Khristian Rakovsky

The Five Year Plan in Crisis
(Part 1)

Preliminary Remarks

The present article is an attempt to illustrate, through the use of concrete material, certain propositions that only a few months ago had frightened off certain people but today, under the impact of the rapidly unfolding events, have turned into indisputable truths. A second task is to build upon a certain analysis, in order modestly to advance our understanding of the essence of the processes now going on inside the country. Whatever there was to say “generally” about these themes has already been said. It has long been time to move away from general arguments, general repetitions of the fact that centrism leads to Thermidor, and debates over what the odds are that Thermidor is inevitable, and to analyze concretely by what means current policy is making it possible for Thermidor to triumph. This concrete study demands more work, greater reflection, and greater assiduousness than does political chatter about general themes and the endless repetition (with different variations) of commonplaces. But it is only through such study that we can advance towards a greater understanding of what is happening inside the country. I, more than anyone, am aware of the weak points in my work. I am no longer talking about the fact that we are nowhere near to having the materials that would be necessary for this type of undertaking. Even with the materials at hand this job is beyond the capacity of any one person. I know that not everything will be sufficiently convincing and that much will prove subject to debate. This is due both to my mistakes and to the need either totally to ignore many questions or, because they demand their own special study, to limit myself merely to a few observations; also it is due to the fact that I have often had to deal only with the economic side of certain issues. Least of all would I claim to have coped fully with the problem of making a concrete analysis or to have overcome all of the difficulties that such an analysis entails. My primary task as I see it is to explain concretely a number of questions for myself (and, I should hope, also for others), and I should like to think that this work will prod some comrades to direct their labours in the same direction.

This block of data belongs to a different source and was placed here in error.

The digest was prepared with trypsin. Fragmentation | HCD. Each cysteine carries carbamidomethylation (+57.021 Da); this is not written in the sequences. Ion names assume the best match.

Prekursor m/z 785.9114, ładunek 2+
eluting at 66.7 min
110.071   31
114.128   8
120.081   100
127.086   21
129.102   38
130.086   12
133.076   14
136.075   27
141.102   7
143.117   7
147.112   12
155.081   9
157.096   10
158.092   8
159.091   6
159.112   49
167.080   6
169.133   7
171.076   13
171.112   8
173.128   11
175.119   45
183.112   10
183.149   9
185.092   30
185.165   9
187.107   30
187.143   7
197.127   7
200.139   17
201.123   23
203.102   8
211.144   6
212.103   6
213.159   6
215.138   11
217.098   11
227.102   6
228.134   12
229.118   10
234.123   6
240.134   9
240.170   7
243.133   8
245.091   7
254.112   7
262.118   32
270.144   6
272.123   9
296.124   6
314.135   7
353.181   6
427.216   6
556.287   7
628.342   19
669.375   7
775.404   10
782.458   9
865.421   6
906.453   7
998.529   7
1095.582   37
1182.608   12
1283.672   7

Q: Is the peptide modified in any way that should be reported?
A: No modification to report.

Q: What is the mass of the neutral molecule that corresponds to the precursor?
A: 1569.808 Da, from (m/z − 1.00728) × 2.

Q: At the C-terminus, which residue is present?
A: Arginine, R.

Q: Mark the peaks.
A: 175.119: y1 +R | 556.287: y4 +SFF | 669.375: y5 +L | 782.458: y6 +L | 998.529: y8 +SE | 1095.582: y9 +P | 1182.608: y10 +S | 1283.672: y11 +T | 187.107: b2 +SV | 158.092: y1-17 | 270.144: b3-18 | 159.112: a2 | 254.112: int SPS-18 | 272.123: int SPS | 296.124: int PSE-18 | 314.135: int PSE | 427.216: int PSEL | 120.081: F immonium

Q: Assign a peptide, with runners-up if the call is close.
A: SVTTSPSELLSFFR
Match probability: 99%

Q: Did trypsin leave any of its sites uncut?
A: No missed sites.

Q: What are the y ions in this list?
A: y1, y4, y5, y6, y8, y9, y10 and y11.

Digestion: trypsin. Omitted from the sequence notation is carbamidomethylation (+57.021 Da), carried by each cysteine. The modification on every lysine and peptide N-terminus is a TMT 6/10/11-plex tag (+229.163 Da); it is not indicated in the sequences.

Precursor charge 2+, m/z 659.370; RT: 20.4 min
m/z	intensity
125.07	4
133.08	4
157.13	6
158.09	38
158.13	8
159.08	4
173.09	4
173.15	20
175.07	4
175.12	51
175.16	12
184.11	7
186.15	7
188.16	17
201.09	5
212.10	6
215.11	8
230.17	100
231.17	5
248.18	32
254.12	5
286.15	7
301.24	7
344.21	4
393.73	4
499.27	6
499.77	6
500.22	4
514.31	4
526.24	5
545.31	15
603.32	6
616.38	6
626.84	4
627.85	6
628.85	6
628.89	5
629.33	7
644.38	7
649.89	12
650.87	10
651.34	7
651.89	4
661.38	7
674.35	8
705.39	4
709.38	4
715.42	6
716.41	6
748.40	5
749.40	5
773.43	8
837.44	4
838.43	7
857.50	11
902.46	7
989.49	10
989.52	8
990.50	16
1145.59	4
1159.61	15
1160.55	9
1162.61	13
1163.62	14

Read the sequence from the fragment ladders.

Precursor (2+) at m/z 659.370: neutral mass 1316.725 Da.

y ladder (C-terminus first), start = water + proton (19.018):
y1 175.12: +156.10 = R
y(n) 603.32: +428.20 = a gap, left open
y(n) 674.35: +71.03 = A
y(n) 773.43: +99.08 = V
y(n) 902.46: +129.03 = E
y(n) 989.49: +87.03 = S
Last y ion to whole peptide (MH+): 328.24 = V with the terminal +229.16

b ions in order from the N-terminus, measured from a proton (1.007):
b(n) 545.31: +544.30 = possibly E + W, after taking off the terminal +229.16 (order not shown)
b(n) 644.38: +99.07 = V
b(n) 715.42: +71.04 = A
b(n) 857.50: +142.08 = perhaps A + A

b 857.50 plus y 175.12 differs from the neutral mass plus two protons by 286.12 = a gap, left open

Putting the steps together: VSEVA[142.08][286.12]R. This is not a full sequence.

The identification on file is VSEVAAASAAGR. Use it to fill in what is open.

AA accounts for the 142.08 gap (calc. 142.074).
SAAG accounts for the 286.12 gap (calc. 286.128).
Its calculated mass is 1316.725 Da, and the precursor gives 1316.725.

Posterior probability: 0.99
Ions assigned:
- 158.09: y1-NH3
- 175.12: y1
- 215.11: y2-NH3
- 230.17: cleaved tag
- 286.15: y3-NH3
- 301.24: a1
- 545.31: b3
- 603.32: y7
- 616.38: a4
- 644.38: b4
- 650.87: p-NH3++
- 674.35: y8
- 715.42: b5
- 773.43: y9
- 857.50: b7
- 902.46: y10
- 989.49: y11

Briefly on the Sixteenth Congress

About the Congress itself there is not much that one can say. The task that the Congress had before it was fulfilled 100 per cent. The Congress, it is true, not only did not resolve, but did not even pose a single one of the problems currently confronting the country and the revolution. However, it was not supposed to. The task of the Sixteenth Congress was to use its authority to bolster the organizational “achievements” of the Stalin fraction, to consolidate the apparatus above the Party, the Stalin group over the apparatus, and Stalin himself as the acknowledged leader who crowns the whole top-heavy apparatus that has settled itself comfortably around the Party’s neck. Hence the enormous gulf, the gaping scissors between what happened at the Congress and what is going on inside the country. The tasks of organizational mechanics shoved aside the political tasks. With such organizational mechanics as his starting point, Stalin could not pose a single one of the questions actually confronting the revolution. Proceeding from these same organizational mechanics, the Right did not dare to pose these questions. The Congress passed life by – this is the first conclusion, the first sensation experienced by anyone who reads the reports. Another conclusion is that this Congress was one of the most important steps towards the Party’s further ‘bonapartization’ (if that is still possible). It is not just the Party that finds itself removed from political decisions; not even a carefully filtered and selected Congress is entrusted with them. The after-the-fact, unqualified approval of a general line devoid of any concrete content can only mean one thing: the complete unqualified, a priori approval of any policy, of any turn in any direction. And a turn has to be made somewhere, and quickly, too! Foreseeing this, the Stalin group set itself the task at this Congress of untying its hands from both sides and of getting the Congress to grant it carte blanche. The apparatus is gaining even greater freedom of action with regard to the Party. About the Opposition they preferred for the most part to say nothing. Yaroslavsky [1], usually so free with his quotations, obviously could not produce a single quote even falsified, that would not have been a blow at the policy of centrism. For this reason they did not dare give an account, even in their own words, of the appeal by the Opposition leadership.